Saving Free TV?

Jun 9, 2003  •  Post A Comment

One week after the Federal Communications Commision rewrote the rules on station ownership, the question of the long-term viability of free over-the-air TV is no more easily answered than before the ruling, when FCC Chairman Michael Powell decreed that lifting the ownership cap is essential to the health of the broadcast television model.
For small-market players, the stakes are especially high. Phil Lombardo, the chairman and CEO of Citadel Communications, which owns four small-market network affiliates, said he spoke to Chairman Powell and Commissioners Kathleen Abernathy and Kevin Martin during the last week in May about “what the real world is like” for small broadcasters such as himself, who struggle to beef up and maintain their news operations in cash-strapped smaller markets.
Meanwhile, few expect to see a rapid increase in station sales and swaps. “I don’t think it will be immediate,” said Blair Levin, managing director at Legg Mason and former chief of staff to former FCC Chairman Reed Hundt. “But in three to five years I think you will [see] significant changes. You have to realize every time the rules have changed there have been deals that followed. Media companies hire lawyers and lobbyists to do things they want to do. They don’t get to push for things unless they’re meaningful. They spend money because they want to get a return on their money.”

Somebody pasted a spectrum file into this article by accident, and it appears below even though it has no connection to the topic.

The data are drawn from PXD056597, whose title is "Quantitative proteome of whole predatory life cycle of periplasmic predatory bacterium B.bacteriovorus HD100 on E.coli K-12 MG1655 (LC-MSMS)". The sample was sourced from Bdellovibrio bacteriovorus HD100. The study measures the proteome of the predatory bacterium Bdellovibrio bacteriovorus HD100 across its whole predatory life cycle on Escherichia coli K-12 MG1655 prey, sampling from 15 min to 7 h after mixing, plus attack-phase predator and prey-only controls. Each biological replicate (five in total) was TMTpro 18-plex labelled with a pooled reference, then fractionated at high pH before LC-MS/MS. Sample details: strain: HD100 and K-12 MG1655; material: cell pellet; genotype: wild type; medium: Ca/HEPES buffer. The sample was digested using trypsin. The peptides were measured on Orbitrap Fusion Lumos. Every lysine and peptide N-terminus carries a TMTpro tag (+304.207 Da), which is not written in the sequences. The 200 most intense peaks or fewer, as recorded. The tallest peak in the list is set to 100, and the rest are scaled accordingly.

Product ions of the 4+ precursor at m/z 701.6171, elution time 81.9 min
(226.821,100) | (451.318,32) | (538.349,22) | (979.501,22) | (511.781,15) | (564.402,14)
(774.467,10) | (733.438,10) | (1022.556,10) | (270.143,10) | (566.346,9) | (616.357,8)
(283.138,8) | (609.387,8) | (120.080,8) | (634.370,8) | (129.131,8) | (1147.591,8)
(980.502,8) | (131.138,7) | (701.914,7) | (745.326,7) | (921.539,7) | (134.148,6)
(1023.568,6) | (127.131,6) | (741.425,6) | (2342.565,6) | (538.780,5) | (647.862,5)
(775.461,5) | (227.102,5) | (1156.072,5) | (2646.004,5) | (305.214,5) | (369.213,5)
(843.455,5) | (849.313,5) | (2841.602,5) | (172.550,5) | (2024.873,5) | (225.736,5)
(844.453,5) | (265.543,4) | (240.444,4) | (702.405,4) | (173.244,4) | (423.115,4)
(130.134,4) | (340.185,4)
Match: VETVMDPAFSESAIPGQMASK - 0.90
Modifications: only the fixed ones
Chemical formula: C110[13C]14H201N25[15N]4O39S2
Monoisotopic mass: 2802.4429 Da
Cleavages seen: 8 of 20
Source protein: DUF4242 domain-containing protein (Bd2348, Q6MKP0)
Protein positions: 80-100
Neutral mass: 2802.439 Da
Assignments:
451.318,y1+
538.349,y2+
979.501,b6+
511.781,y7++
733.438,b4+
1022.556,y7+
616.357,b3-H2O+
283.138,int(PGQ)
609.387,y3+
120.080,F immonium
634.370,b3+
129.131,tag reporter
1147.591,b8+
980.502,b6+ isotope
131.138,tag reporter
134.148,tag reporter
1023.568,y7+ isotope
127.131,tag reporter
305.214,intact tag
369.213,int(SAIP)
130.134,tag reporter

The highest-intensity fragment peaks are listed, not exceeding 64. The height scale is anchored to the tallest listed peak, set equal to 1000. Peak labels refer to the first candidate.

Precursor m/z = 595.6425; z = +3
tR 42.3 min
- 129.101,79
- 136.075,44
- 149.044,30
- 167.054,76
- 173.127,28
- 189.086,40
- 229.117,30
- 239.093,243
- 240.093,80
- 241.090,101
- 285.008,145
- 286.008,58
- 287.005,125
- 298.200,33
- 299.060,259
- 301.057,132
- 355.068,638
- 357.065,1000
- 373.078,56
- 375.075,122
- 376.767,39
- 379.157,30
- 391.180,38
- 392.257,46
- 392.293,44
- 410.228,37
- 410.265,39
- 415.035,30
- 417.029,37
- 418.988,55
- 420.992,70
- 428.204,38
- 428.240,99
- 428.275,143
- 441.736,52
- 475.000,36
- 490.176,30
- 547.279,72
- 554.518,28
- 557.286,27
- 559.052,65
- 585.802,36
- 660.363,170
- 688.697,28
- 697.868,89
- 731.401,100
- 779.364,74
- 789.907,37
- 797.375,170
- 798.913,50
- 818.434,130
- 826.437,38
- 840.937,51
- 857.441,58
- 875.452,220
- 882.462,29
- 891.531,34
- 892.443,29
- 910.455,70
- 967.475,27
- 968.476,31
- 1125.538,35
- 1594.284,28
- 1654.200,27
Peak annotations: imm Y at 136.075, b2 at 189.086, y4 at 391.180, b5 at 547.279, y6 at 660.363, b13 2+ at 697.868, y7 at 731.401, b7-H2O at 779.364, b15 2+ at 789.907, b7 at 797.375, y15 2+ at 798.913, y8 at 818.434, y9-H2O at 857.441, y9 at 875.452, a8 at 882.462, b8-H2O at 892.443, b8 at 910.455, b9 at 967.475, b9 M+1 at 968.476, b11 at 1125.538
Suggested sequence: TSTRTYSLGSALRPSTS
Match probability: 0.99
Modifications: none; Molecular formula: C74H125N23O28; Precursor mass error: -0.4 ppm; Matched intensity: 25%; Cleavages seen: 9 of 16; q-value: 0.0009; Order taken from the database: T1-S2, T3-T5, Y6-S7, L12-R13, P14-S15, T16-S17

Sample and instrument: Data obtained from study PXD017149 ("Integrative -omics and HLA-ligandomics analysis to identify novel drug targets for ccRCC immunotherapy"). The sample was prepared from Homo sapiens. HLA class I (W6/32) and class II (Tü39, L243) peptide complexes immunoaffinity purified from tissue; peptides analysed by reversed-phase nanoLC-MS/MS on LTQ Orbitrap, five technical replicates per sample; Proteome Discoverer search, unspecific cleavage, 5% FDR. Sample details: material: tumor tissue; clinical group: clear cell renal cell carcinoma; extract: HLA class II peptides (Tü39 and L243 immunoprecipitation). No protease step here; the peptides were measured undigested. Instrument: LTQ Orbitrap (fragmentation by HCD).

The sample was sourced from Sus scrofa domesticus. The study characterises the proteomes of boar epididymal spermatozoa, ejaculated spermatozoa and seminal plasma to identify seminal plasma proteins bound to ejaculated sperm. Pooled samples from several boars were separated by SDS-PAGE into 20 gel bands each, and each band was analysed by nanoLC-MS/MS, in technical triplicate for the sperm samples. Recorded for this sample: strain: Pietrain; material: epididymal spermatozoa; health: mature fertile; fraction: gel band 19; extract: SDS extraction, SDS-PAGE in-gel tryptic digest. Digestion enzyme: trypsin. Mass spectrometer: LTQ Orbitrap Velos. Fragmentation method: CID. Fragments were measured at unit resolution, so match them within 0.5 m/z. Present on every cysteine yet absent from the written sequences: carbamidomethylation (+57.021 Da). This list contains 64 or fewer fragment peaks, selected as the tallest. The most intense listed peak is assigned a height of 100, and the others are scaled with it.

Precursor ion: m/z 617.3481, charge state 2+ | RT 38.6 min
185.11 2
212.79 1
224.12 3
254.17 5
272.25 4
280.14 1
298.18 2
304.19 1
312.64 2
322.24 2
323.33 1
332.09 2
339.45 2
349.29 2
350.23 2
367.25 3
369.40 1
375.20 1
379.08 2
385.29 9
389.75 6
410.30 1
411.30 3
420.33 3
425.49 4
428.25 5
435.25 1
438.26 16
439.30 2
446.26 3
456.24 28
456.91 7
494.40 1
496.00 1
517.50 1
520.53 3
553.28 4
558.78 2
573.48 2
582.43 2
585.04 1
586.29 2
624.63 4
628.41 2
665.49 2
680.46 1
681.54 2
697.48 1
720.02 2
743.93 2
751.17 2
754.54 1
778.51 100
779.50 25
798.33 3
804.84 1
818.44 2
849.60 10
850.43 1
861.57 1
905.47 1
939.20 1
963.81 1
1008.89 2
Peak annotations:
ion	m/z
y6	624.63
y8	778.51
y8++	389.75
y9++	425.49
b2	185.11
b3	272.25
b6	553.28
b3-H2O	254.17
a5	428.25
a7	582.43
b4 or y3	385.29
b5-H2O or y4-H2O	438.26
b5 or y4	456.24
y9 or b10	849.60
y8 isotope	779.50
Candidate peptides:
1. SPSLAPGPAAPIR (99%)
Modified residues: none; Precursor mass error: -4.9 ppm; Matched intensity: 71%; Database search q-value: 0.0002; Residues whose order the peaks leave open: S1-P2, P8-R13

BIA Financial Network, a Chantilly, Va.-based media consulting firm, has identified a host of markets it sees as ripe for the creation of duopolies, including Detroit, Pittsburgh, Baltimore, Raleigh-Durham, N.C., Cincinnati, Kansas City and Columbus, Ohio. “There is enough benefit and cost savings in duopolies, and since there are a number of markets that have opened up, it seems natural to see some activity there,” said Mark Fratrik, a VP at BIA.
One TV station consultant noted that a minor roadblock to a flood of deals will remain the mismatch between what sellers and buyers believe is a station’s value.
Chief NBC lobbyist Bob Okun said it is time for the various factions to stop weakening the industry as a whole with infighting. “This has been at least a two- if not three-year circular firing squad for broadcasters,” he said.
Mr. Okun said it is now time to focus on the real bogeymen confronting broadcasters of all sizes: the increasingly aggressive and sophisticated assault on local advertising revenue by cable operators.